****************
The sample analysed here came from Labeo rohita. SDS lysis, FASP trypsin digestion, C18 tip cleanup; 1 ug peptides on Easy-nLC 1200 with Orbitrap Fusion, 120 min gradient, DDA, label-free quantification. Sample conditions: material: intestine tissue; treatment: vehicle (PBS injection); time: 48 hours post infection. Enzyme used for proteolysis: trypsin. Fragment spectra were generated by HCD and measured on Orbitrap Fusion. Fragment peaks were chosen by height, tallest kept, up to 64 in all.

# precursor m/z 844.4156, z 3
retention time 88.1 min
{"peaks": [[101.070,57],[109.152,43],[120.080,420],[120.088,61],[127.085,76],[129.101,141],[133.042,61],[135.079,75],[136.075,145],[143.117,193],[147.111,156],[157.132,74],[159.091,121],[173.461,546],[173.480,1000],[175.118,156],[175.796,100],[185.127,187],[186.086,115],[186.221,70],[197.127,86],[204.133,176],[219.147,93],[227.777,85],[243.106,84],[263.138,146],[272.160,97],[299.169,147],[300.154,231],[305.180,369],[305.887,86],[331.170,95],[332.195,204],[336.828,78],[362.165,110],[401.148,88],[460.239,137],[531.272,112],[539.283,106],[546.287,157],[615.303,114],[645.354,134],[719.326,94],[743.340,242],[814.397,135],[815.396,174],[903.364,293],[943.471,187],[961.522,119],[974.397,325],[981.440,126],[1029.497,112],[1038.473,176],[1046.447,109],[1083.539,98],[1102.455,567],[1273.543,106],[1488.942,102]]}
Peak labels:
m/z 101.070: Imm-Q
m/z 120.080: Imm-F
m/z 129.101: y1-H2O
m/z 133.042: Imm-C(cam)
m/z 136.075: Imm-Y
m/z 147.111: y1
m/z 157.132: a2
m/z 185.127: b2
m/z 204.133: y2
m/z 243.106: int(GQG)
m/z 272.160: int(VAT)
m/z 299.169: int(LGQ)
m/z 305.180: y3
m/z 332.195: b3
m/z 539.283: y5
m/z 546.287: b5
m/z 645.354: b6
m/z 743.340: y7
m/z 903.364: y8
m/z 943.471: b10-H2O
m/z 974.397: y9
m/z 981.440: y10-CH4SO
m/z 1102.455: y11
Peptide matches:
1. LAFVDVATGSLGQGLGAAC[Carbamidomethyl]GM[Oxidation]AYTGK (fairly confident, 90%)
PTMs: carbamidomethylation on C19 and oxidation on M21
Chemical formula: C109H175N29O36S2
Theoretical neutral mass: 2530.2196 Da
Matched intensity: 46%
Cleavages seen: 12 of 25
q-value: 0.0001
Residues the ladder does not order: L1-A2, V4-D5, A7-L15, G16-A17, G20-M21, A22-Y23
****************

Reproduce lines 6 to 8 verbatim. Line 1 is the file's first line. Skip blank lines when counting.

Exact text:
m/z 101.070: Imm-Q
m/z 120.080: Imm-F
m/z 129.101: y1-H2O